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The common cold virus can spread within families and workplaces like wildfire, knocking people down like a house of cards.
Emerging evidence suggests stress can be just as contagious.
A new Australian study of career couples has found stress caused in the workplace was being transferred from one partner to another at home, with around half of the participants reporting it had significantly impacted their relationship.
The transferred stress was then spread back into subsequent workplaces.
Basically, the stress you may feel at work may be compounded by a stressed-out partner.
"If you are under stress at work and so is your partner then its much worse for you," said Professor of Organisational Psychology, Paula Brough at Griffith University.
Psychologists call the phenomenon 'stress contagion'.
"There is quite a bit of work on stress contagion, where you pass stress from one person to another," Prof Brough told AAP.
"That can be in the work environment, from your boss to you or vice versa, if you have a difficult co-worker then their issues can cause you stress and impact your performance," she said.
To investigate the impact of 'stress contagion' on couples, researchers conducted extensive interviews with 16 couples, who all had full-time careers.
There was a mixture of couples who did and did not have children.
Prof Brough says the study, published this week in the Australian Journal of Psychology, was part of a bigger study looking at how workers manage stress, with the aim of tackling workplace bullying.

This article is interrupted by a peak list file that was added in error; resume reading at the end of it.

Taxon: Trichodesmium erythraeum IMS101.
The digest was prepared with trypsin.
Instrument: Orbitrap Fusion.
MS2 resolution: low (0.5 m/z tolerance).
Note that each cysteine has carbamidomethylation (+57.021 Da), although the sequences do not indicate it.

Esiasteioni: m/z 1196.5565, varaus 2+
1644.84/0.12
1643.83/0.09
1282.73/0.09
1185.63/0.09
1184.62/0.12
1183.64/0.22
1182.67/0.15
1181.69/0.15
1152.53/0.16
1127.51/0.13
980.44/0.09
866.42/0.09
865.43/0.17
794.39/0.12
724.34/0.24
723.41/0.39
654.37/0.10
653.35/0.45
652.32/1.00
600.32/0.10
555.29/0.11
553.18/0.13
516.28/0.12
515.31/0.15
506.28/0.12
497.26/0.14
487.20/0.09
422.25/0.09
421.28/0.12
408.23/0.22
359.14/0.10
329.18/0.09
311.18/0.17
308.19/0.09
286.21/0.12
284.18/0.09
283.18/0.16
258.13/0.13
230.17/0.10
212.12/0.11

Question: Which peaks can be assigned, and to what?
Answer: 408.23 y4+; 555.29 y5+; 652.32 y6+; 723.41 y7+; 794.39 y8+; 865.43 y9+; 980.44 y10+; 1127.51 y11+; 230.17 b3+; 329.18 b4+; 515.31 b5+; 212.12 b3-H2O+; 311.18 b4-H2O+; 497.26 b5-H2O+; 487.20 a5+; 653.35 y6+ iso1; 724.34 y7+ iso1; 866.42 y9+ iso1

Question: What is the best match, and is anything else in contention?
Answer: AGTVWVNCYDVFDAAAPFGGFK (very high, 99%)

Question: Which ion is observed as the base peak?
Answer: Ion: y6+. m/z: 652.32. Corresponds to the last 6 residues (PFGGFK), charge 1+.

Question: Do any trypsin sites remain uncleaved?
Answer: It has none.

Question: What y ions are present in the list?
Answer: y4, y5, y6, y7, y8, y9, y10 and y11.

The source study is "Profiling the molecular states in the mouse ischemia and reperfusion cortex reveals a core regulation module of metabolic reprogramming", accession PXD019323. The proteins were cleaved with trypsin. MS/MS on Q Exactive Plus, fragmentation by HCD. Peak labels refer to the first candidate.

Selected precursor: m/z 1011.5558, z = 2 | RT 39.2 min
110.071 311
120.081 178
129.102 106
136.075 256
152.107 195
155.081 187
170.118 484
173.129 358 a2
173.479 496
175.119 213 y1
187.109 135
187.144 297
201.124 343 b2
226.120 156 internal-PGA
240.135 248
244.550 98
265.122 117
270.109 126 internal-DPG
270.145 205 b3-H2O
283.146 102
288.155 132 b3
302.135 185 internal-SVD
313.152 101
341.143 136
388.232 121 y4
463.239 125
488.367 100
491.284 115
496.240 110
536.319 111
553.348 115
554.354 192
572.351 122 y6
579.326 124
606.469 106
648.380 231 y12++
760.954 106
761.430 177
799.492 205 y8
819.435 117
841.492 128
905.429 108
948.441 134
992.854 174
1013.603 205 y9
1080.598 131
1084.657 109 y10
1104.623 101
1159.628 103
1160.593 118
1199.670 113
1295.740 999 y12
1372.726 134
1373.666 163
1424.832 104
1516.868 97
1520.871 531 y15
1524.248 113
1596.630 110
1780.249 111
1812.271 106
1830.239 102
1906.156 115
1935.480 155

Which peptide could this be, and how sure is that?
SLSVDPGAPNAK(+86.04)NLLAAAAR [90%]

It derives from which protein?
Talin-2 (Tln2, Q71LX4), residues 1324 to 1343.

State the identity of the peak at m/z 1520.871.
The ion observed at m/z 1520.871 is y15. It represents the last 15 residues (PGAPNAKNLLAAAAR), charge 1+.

"We are aware that some stress comes from the family or outside the work environment but we were looking specifically at what proportion of work stress comes from the partner, so transferred across," said Prof Brough.
"So how much do workers bring their stress home, how much is passed on to their spouse and then how does it impact their spouses own work performance," she said.
The research found "very clear" evidence that stress contagion does occur.
"In enough cases we found when the (work) stressor was large enough they discussed it with their spouse," said Prof Brough.
This would then affect their partner's level of health and well-being when they went to work, Prof Brough explained.
The biggest complaint among the couples was the impact work stress had on the amount and quality of time the couples spent together.
"We had couples where both partners were shift workers, so one would juggle the shift so they could at least spend a bit of time together at home each day," said Prof Brough.
She says the findings highlight the importance of work-life-balance policies to ensure the workplace is psychologically healthy for workers.
"Good workplaces understand the need to support their workers at different life transitions - whether that be with a new baby or sick relative," said Prof Brough.